Old hospital building needs a new lease on life, but takers are few
What to do with a hulking, four-story, run-down, decades-old, now-empty former hospital in Waynesville?
A feasibility study commissioned jointly by Haywood County, the town of Waynesville and the Haywood Advancement Foundation hopes to answer that question, and once and for all find a purpose for the old hospital building.
The three entities will commission the UNC School of Government to evaluate and recommend various redevelopment options for the old hospital. The old hospital moved out three decades ago, but it was repurposed as an office building to house the county’s Department of Social Services. Plagued by high maintenance costs, however, the county bailed on the cramped decrepit quarters and moved its social services department to a new site last year.
The county, town and non-profit economic development arm, Haywood Advancement Foundation, will toss in $4,000 each to help fund the study — a price worth paying, according to Haywood County Manager Marty Stamey.
“We are spending a lot more than $4,000 a year to have that thing sit,” Stamey said.
The county budgets about $50,000 a year for maintenance and heating of the old hospital — the thermostat is kept very low just to keep pipes from freezing — which is a big part of the reason why the county wants to put the building to use.
“Empty buildings are obviously not productive,” said Mark Clasby, executive director of the Haywood County Economic Development Commission and the Haywood Advancement Foundation.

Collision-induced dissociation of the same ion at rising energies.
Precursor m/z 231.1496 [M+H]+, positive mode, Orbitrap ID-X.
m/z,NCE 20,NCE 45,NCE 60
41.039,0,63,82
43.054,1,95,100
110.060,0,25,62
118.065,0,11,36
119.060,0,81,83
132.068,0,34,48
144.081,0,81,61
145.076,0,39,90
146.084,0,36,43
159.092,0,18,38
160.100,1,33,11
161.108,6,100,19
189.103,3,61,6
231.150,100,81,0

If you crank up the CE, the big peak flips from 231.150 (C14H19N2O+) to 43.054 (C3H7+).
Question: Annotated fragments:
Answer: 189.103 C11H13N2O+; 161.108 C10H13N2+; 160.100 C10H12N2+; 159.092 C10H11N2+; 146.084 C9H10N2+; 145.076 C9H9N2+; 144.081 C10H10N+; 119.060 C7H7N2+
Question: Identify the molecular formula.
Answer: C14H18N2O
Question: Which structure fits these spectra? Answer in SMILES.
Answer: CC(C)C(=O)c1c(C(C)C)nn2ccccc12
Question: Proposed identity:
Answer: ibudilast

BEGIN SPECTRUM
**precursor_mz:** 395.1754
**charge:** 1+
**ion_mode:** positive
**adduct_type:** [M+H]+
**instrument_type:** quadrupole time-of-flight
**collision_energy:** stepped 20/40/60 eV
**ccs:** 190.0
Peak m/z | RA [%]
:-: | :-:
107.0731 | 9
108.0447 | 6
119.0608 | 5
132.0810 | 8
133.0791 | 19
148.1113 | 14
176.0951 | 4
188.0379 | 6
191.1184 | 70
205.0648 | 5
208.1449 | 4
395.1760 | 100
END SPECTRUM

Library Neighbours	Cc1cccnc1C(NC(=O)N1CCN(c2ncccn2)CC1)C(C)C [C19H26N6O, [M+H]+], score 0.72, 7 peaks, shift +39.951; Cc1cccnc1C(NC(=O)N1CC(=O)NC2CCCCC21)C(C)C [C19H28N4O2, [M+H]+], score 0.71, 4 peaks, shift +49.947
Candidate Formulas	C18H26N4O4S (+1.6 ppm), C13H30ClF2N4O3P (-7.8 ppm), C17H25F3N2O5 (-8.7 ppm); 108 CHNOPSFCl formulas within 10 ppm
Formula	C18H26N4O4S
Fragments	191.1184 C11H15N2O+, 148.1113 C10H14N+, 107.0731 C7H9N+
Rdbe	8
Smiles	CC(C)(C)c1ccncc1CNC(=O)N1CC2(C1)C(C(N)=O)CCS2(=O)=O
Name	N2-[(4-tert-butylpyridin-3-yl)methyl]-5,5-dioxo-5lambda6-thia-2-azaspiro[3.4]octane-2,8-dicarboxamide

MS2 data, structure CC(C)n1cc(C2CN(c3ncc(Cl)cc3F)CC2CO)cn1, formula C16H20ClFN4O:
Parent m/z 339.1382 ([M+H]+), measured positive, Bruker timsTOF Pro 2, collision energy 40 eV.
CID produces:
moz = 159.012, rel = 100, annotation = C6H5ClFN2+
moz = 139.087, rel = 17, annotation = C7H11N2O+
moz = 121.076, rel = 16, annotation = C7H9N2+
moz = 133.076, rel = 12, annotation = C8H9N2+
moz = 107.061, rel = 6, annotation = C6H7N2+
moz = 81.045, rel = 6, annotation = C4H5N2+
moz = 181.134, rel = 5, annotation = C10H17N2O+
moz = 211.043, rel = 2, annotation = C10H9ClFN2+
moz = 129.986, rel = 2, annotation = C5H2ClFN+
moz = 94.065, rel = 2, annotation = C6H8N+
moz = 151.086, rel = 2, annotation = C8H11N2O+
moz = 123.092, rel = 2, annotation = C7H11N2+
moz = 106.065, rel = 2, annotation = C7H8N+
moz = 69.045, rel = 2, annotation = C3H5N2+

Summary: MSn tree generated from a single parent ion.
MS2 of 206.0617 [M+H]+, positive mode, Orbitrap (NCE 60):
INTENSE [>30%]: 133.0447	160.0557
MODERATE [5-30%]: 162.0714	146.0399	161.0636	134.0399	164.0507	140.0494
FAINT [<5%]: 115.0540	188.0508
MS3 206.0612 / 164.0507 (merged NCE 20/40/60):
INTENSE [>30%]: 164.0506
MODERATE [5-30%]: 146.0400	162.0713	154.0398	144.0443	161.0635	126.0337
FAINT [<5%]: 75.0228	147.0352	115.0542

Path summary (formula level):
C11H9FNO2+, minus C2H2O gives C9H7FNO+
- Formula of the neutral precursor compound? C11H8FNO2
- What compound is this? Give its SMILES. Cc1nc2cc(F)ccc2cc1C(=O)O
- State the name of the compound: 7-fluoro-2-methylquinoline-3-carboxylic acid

Plus, if the county can find a private company to buy the building, it would benefit from additional tax revenue.
Constructed in the 1920s, the building is designated a historic landmark, with certain tax credits available for people looking to reuse the building.
Tax credits and other financing options will be part of the School of Government’s assessment. The two- to three-month study period will include a tour of the building and an analysis of similar projects from other communities as well as an evaluation of its redevelopment potential, both public and private, financing options and possible public-private partnerships. The school plans to begin work in January.
“It sounds like a pretty neat program,” Clasby said, calling it “a great opportunity” for the county, town and Haywood Advancement Foundation to work together.
The UNC team will be comprised of faculty and graduate students who are part of the Development Finance Initiative, which was created to help with such local government projects. The Development Finance Initiative will also contribute $6,000 in private funding for the study.
Possible takers for the building have fallen through over the past year.
One attractive option was to renovate the building for low-income senior housing; the plan even got as far as being drawn up. Championed by Mountain Projects, a local nonprofit social services agency, the plan fell through when it failed to qualify for low-income housing tax credits, which were a lynchpin of the project’s financial feasibility.
Then, there was talk of the regional mental health agency Smoky Mountain Center moving in. But, that never gained traction, preventing the county from offloading the vacant structure.
Haywood County began advertising the sale of the old hospital earlier this year and is asking $1.25 million.